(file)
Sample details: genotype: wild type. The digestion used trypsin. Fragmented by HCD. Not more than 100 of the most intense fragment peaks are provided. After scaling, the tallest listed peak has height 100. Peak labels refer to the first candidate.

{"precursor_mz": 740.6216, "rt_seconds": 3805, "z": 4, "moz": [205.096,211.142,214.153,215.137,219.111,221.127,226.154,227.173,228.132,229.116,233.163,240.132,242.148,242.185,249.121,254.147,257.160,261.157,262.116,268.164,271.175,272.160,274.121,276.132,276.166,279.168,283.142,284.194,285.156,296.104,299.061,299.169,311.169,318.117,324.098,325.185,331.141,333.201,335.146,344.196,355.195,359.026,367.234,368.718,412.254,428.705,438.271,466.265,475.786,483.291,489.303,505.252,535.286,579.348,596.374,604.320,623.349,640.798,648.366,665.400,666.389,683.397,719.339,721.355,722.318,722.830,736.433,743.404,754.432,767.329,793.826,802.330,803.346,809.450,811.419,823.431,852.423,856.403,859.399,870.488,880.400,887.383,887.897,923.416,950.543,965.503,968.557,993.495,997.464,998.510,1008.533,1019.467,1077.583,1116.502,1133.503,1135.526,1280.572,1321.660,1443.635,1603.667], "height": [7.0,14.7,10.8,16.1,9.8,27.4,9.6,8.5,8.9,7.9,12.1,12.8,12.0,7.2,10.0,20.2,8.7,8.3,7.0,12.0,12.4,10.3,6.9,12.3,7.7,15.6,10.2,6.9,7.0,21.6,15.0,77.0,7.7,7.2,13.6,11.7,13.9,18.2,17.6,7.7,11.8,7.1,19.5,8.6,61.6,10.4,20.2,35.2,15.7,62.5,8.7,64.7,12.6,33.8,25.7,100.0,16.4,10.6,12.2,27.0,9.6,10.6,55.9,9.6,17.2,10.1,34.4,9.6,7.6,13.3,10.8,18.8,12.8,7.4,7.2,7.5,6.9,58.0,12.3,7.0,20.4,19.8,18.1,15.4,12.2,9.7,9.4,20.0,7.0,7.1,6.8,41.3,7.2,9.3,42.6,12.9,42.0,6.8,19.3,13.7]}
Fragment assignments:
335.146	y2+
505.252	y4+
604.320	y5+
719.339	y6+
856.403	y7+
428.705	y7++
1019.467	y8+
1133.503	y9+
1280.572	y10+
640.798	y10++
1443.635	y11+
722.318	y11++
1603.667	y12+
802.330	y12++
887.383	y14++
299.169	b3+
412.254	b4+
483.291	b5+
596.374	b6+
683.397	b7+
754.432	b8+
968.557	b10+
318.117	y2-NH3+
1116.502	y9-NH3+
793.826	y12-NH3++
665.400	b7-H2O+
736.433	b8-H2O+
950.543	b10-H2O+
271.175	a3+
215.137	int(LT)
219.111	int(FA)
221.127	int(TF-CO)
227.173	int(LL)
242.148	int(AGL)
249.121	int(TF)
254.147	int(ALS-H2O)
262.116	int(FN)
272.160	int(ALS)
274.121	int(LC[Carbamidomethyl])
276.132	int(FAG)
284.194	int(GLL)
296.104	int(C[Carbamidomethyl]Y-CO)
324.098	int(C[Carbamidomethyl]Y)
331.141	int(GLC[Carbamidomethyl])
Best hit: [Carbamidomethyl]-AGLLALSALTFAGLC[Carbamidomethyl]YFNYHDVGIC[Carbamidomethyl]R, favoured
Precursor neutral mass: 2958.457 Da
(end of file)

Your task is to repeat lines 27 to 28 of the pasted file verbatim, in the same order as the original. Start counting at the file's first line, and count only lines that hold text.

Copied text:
1116.502	y9-NH3+
793.826	y12-NH3++